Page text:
Because of this process, sex-linked diseases usually affect only males, and males cannot normally be asymptomatic carriers. Females are often carriers but the only way they can express the disease is if their mother was a carrier and their father was affected. This situation is rare in nature, especially for uncommon genes, but can occur in domestic animals due to inbreeding.

Some disease inheritances are more complex still, because more than one gene may determine the expression of a disease, or the interaction of genes and environment can determine the outcome in an individual. An example of this is hip dysplasia in dogs. More than one gene is considered to be responsible, but the dog’s nutrition, exercise and other factors can also influence the severity of the disease.

Finally, some diseases are not inherited through the DNA of the nucleus at all, but through the DNA present within the mitochondria (which are intracellular organelles responsible for energy production). Mitochondria are entirely inherited from the mother, hence characteristics and diseases caused by mitochondrial DNA can only be passed down from the mother. Although conditions caused by mitochondrial DNA are rare, some canine myopathies are thought to be inherited this way.

In summary, an autosomal dominant trait is transmitted from generation to generation without skipping. Each affected offspring has at least one affected parent, unless the disorder has arisen because of mutation. If the disorder is lethal, then it will be very rare. An autosomal recessive disorder may skip generations. If the two parents are affected then all the offspring are affected. With an X-linked dominant condition, affected malesmated to normal females transmit the gene to their daughters, who are all affected, but not their sons. Affected females then pass the condition on to approximately half of their sons and half of their daughters. In the population as a whole, the incidence in females tends to be twice that of males. With an X-linked recessive disorder, the condition may skip generations. The incidence is more common in males. Affected males do not transmit the disease when mated to a normal female, but all female offspring will be carriers. Females showing the disease who are mated with normal males will pass the condition on to all their sons, and all their daughters will be carriers.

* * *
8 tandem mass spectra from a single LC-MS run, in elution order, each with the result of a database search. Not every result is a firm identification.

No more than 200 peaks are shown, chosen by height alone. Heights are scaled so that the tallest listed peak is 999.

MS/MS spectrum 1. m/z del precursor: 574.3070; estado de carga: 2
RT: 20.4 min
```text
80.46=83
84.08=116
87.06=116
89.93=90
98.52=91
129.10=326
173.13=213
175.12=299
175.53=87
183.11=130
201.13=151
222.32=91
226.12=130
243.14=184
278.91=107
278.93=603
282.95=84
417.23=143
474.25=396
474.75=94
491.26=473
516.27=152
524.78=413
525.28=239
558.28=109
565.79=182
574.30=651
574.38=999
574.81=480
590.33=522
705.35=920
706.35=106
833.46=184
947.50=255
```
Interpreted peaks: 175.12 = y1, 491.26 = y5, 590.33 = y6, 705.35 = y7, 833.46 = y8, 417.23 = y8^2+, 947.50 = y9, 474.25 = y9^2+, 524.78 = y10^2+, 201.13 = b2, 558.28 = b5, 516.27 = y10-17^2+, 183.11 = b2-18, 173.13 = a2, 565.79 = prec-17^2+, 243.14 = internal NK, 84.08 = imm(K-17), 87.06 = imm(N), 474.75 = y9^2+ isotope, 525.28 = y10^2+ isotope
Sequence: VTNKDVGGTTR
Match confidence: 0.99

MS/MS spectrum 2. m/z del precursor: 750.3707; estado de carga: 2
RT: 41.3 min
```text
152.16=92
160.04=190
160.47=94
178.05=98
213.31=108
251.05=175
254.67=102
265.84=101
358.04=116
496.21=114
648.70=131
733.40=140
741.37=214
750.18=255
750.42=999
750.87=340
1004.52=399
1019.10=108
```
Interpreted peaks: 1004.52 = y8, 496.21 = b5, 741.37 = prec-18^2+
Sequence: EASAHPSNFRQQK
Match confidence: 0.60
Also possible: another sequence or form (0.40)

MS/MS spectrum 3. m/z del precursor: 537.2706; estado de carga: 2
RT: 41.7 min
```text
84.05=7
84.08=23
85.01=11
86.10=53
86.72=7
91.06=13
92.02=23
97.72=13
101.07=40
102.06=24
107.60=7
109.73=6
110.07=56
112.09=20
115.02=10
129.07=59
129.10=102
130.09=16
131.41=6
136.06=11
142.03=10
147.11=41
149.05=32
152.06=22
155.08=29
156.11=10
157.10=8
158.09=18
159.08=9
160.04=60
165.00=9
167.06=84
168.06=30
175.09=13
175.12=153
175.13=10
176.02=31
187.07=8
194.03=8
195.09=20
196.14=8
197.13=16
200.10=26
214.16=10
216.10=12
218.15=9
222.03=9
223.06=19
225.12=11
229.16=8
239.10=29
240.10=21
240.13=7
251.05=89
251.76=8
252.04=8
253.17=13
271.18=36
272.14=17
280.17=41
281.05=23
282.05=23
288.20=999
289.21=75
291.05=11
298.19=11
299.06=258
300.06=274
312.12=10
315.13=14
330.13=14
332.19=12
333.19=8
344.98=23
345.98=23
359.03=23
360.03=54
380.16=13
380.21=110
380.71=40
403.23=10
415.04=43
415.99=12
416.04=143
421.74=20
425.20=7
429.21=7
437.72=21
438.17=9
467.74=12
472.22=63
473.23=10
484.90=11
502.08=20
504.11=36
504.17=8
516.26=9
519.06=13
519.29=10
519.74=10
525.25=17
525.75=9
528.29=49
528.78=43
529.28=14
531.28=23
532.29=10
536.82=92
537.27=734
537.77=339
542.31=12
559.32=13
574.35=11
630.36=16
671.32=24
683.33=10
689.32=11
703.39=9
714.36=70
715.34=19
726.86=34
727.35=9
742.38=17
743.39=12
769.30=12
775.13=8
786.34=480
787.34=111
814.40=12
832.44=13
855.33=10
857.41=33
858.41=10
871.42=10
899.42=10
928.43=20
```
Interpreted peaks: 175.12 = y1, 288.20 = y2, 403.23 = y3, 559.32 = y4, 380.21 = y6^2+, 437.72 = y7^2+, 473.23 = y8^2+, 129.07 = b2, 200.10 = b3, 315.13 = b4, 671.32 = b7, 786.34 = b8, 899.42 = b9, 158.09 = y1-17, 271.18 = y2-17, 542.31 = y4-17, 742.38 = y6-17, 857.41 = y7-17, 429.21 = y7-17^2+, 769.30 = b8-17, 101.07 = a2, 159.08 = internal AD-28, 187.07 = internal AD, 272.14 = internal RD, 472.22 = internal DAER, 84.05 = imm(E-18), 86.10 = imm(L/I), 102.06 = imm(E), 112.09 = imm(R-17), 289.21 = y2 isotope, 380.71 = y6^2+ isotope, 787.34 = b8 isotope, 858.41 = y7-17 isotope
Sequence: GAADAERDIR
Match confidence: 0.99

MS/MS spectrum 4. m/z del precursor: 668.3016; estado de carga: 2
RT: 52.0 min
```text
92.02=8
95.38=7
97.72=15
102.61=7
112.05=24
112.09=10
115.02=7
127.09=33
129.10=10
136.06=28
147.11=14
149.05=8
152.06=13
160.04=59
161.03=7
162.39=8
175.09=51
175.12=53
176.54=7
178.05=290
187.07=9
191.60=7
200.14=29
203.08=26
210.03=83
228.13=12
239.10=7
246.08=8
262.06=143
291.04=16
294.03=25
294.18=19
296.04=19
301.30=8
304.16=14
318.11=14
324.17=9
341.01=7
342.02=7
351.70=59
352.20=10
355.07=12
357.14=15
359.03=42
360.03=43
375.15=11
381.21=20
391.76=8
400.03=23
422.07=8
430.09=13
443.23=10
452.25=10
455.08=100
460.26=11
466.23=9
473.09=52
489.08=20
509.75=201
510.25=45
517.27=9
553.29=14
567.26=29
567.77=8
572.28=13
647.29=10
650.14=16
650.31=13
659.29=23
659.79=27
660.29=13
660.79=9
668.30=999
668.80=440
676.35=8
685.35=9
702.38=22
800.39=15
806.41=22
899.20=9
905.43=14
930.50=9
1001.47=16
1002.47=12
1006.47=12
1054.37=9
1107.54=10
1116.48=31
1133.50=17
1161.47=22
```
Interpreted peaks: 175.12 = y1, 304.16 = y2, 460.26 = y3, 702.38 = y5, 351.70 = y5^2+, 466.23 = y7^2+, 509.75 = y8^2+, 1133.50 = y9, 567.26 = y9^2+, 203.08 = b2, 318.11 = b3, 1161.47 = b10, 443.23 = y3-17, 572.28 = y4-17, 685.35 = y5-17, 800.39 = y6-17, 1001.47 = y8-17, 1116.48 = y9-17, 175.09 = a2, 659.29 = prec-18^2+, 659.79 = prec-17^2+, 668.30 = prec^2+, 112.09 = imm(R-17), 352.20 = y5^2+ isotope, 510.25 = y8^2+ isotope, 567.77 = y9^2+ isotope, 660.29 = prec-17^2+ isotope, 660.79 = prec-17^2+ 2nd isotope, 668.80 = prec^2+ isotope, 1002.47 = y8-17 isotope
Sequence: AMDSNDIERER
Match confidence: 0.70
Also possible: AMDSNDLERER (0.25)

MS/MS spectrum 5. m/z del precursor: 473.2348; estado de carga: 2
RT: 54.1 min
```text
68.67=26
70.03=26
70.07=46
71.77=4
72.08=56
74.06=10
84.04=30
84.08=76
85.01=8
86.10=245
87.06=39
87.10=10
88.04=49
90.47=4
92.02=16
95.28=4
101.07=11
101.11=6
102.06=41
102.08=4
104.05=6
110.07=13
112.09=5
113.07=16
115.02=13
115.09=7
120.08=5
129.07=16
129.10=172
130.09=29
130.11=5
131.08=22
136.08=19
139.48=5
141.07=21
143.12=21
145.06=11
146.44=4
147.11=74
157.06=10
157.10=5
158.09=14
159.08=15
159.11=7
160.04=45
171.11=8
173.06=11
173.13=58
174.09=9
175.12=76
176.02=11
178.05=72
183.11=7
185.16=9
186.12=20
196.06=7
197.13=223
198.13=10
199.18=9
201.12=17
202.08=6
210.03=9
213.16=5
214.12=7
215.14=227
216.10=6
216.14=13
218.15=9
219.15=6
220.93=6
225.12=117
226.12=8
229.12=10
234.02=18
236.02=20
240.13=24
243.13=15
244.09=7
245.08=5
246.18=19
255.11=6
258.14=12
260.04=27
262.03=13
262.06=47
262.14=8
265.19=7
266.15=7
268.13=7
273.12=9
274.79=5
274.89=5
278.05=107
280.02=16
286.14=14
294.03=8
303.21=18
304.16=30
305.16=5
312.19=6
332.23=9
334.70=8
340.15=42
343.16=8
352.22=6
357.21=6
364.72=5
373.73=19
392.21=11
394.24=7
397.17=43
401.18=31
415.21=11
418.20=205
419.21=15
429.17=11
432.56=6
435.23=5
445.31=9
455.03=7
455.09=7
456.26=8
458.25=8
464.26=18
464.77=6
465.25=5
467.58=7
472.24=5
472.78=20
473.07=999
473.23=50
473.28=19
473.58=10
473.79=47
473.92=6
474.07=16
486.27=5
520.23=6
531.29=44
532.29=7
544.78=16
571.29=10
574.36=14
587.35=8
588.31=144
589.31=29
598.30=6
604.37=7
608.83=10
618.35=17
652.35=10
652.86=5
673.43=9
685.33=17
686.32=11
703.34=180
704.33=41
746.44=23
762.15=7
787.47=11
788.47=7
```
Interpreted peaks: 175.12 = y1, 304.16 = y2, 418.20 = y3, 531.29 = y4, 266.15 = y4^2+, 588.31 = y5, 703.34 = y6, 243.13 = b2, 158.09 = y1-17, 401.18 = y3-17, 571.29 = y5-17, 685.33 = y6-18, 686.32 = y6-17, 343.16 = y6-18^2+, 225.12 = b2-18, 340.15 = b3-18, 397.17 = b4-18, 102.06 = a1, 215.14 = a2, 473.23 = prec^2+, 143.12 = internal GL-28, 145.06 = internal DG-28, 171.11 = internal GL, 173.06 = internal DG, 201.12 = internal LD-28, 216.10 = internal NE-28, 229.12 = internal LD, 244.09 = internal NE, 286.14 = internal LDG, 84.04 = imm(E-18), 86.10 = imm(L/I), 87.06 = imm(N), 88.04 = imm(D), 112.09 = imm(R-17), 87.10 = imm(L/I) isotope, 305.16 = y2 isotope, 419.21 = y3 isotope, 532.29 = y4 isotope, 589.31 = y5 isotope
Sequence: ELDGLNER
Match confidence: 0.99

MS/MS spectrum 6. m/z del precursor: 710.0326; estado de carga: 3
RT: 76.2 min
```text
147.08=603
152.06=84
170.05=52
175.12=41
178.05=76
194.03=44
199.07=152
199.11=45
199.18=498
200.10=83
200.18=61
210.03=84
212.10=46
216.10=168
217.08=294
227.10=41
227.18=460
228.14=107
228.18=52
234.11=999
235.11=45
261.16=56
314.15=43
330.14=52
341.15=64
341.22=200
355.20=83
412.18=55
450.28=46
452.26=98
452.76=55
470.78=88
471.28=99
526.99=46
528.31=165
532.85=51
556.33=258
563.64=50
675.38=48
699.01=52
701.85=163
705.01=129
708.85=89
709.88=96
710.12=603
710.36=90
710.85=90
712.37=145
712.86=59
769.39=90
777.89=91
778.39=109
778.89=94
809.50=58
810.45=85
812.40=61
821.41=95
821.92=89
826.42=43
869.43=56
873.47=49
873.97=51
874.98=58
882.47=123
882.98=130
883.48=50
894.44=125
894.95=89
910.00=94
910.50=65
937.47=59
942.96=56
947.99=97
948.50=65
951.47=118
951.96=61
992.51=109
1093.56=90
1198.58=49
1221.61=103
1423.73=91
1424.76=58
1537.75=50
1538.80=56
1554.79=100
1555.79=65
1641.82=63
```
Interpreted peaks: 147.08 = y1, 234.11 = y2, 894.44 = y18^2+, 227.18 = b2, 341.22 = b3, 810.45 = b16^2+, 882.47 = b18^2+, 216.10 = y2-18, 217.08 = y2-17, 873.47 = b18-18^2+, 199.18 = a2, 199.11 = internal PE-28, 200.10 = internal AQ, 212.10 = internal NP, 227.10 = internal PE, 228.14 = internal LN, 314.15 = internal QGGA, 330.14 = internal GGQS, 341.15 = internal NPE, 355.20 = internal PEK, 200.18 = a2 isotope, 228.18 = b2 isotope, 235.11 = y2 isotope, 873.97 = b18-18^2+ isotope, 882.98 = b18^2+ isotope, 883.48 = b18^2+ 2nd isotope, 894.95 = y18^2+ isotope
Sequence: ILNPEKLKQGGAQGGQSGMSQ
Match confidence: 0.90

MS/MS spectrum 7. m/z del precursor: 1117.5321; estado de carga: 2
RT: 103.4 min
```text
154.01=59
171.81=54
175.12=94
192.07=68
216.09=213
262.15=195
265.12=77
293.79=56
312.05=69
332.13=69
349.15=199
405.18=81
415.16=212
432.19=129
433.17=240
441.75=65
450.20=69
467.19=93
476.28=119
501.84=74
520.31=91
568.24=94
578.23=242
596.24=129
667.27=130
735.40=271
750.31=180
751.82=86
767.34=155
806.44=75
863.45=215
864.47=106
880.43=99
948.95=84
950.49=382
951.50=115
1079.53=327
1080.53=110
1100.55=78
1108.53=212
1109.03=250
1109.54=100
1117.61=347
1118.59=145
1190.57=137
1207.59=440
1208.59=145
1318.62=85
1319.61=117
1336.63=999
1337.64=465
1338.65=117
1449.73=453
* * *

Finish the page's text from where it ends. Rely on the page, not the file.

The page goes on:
Clinical genetics

Genetic diseases are probably more frequently encountered in domestic animals than in most wild populations. The process of domestication involves selecting animals for their most desirable traits from a human point of view. Initially, these traits would have been practical: speed in a horse, fertility andmilk production in a cow, herding instincts in a sheepdog and so on.Over time, when animals came to be kept for their companionship and aesthetic appeal, the pressures of selection altered to produce breeds that were poorly adapted to survive in the wild, but fitted in well to the human environment, for example, achondroplasia in many dog breeds. As breeding practices were refined and the science of genetics was discovered, inbreeding was used to create breeds that bred true with respect to certain desired characteristics.

Unfortunately, inbreeding reduces the genetic variation within a breed, and tends to accentuate the presence of recessive genes which are often deleterious. Population bottlenecks occur due to overuse of a desirable individual such as a show champion (particularly males, which are capable of producing many more offspring than a female).Most of the recognized genetic diseases of the dog are inherited as an autosomal recessive. This may be because of inbreeding, but is also due to the difficulty in identifying and eliminating recessive traits in breeding programmes. The often repeated saying that crossbreed dogs are healthier than pedigrees may have some basis in truth because outbreeding tends to mask the effect of many recessive genes. However, crossbreed dogs can still be predisposed to the diseases of their parent breeds.

It should be noted that inbreeding of itself does not cause genetic disease, and some degree of inbreeding is necessary for the concentration of desirable genes. In fact, some inbred strains of mice and rats are entirely homozygous and yet are healthy. Inbreeding promotes homozygosity, and thus deleterious recessive genes are exposed. However, by exposing these genes it is possible to eliminate them by further selective breeding.

Data are currently sparse regarding the prevalence of disease caused by new mutations, but studies of some diseases suggest this is very rare. In those limited cases studied, the mutation seems to be uniformwithin a breed. This suggests that a ‘founder effect’ applies, that is, a single initialmutation was propagated throughout the breed. In some cases, closely related breeds may have the same mutation causing a disease, for example, phosphofructokinase deficiency in English Springers and American Cocker Spaniels, suggesting that a common ancestor was responsible for the original mutation. Some diseases, however, have more than one mutation in the same gene (allelic heterogeneity).